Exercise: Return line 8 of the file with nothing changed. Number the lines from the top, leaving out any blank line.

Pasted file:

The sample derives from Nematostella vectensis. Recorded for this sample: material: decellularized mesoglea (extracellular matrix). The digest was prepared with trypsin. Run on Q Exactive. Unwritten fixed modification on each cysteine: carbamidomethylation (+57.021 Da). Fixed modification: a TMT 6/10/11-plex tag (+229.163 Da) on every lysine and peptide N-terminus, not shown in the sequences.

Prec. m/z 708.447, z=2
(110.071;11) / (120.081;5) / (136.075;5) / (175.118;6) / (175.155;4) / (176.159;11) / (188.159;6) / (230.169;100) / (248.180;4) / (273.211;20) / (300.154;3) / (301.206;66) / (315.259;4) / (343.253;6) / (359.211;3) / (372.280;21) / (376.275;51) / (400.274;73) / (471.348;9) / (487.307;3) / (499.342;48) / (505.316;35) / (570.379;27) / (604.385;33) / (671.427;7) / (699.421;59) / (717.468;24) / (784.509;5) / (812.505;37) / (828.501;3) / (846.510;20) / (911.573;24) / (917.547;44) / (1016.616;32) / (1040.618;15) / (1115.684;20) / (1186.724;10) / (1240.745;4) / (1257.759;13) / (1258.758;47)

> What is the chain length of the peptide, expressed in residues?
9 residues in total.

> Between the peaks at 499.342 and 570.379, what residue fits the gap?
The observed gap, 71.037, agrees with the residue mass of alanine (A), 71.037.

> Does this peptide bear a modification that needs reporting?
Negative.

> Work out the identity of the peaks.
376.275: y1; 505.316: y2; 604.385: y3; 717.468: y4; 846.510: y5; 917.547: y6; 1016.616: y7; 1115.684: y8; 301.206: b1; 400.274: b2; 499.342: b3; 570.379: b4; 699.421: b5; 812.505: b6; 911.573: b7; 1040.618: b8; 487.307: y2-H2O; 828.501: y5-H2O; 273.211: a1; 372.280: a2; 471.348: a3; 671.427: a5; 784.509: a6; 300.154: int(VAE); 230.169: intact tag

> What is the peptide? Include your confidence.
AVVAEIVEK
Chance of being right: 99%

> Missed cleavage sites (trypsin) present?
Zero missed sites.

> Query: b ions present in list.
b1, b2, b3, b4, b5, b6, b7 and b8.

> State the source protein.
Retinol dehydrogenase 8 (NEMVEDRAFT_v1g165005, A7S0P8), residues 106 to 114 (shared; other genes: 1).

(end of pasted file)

> Does this peptide bear a modification that needs reporting?